This is not, to be sure, the currently approved method of dealing with degradations of others whether for their color, sex or physical shape. We take great comfort in rules even as we fail to notice that they are not working. We pretend that the average of human behavior is far higher than it actually is. And we assume that those who say the right thing also do the right thing.

For example, where did Imus get the nefarious expression? Probably from some black male comedian or a movie celebrating ghetto culture - including the mistreatment of women.

As the black blog Knock the Hustle put it, "Should he be fired for calling black women 'ho's?' Why? We do it all the time. We get some irrelevant has-been like Imus? We hail Stern as a genius because he has a black female side-kick for doing the same thing. We give all manner of folks passes for similar language whenever it suits our odd peculiars, particulars and assorted pecadillos."

And how does Imus' offense compare in seriousness with the number of blacks being forced out of their homes by white liberal gentrifiers who would never think of using the term 'ho'? Or the number of young blacks killed as a result of a massively cruel and ineffective war on drugs? Is ethnic eviction or ethnic eradication a greater or lesser offense than an ethnic slur? If so then why don't we treat it as such?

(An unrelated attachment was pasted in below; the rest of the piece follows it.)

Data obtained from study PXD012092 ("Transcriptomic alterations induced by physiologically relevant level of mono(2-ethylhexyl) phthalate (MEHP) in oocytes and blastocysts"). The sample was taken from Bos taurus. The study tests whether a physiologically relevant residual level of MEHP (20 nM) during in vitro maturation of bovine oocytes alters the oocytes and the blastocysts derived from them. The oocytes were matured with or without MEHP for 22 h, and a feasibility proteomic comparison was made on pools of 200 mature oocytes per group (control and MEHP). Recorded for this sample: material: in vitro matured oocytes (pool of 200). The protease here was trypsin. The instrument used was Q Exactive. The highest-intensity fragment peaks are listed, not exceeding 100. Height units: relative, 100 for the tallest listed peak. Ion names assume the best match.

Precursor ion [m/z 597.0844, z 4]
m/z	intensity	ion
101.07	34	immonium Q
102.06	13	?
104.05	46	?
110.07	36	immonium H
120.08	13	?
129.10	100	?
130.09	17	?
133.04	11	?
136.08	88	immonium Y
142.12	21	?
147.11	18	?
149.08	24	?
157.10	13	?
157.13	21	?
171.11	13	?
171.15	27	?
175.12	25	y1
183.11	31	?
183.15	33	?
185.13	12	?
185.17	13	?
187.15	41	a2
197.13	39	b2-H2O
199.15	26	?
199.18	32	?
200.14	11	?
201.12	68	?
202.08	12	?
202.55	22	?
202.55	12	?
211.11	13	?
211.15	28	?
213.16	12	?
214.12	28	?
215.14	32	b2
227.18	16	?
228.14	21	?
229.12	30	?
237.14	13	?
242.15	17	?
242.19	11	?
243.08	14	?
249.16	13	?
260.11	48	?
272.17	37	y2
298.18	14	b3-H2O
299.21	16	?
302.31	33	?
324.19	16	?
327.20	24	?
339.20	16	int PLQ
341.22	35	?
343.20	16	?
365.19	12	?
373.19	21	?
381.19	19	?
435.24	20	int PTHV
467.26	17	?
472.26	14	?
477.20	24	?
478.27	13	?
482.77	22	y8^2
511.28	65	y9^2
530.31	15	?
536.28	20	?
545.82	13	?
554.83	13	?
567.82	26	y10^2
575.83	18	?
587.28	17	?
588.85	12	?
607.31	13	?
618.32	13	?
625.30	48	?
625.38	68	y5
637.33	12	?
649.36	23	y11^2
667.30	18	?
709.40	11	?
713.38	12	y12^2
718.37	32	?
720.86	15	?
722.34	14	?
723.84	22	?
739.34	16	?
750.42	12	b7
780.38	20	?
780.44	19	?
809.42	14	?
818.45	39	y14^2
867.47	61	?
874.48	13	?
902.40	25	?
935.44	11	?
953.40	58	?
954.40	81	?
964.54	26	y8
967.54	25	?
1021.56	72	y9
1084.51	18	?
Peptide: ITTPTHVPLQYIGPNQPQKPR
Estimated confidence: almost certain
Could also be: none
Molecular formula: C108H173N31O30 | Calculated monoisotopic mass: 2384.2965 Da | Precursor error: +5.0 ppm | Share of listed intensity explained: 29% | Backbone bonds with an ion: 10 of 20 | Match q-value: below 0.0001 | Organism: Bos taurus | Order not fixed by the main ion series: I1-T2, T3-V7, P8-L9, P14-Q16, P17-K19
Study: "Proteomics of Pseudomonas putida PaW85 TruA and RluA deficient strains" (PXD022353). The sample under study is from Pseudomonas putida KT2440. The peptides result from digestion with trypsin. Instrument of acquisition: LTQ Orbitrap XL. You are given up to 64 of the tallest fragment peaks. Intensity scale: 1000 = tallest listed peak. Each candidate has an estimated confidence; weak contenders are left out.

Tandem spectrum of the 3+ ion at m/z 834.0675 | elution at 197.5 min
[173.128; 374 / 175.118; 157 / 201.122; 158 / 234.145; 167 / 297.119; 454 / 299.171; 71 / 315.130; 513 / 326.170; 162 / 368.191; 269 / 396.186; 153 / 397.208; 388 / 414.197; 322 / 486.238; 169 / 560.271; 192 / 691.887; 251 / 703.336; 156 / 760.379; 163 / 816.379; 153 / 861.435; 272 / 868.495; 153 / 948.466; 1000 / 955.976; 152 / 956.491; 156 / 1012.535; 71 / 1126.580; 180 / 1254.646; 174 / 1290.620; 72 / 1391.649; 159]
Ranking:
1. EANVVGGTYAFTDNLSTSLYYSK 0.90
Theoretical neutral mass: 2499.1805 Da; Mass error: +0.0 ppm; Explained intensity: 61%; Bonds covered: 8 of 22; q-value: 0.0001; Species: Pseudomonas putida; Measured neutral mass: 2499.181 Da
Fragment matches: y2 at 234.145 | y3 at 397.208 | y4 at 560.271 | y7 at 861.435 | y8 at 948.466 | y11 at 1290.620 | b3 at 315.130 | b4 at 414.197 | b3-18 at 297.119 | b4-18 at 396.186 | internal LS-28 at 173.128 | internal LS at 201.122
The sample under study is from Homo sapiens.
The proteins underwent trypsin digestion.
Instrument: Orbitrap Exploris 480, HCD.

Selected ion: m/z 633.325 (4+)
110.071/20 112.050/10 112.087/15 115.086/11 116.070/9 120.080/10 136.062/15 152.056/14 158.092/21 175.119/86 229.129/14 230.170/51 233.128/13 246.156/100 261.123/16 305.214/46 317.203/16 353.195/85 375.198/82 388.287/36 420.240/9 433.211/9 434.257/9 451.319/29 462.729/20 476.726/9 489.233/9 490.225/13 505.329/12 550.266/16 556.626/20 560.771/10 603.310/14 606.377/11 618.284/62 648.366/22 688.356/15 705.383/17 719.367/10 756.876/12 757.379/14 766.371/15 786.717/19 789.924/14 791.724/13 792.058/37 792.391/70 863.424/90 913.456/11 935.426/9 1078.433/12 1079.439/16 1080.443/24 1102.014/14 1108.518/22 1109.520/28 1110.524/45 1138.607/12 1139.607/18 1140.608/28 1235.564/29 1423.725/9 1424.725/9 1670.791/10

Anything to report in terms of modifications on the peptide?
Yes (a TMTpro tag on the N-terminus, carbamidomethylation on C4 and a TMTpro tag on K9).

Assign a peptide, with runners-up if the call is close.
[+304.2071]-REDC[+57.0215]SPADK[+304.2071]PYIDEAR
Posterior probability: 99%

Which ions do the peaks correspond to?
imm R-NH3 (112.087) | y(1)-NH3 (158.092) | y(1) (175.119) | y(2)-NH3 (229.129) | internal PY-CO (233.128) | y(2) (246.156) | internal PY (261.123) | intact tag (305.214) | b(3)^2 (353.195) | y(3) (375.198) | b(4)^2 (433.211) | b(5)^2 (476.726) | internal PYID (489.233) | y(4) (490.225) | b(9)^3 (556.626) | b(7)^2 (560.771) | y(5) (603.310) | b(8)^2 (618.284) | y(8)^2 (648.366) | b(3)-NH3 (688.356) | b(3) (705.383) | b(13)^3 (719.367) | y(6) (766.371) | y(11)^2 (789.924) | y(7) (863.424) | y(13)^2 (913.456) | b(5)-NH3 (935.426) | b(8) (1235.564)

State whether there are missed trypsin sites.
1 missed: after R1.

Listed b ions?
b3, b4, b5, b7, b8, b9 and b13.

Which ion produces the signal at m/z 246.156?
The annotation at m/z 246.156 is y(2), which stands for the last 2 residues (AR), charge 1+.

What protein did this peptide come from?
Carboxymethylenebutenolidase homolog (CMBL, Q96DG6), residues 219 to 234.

Then there's the point raised recently by Bacardi L. Jackson: "How does a white man who signed the deeply disparate crack-cocaine bill into law, introduced a devastating crime bill that further entrenched the prison industrial complex at the expense of black communities and black political power everywhere, oversaw the murder of more people on death row during his presidency than any president in the history of our country, completely dissed and dismissed our sister Lani Guinier, who would have been an amazing Attorney General for our country and for our community, purely for the sake of political expediency, get to be donned the 'First Black President'"? Is our loyalty so easily spawned because one acts like a 'pimp,' plays the saxophone and visits a few pulpits?"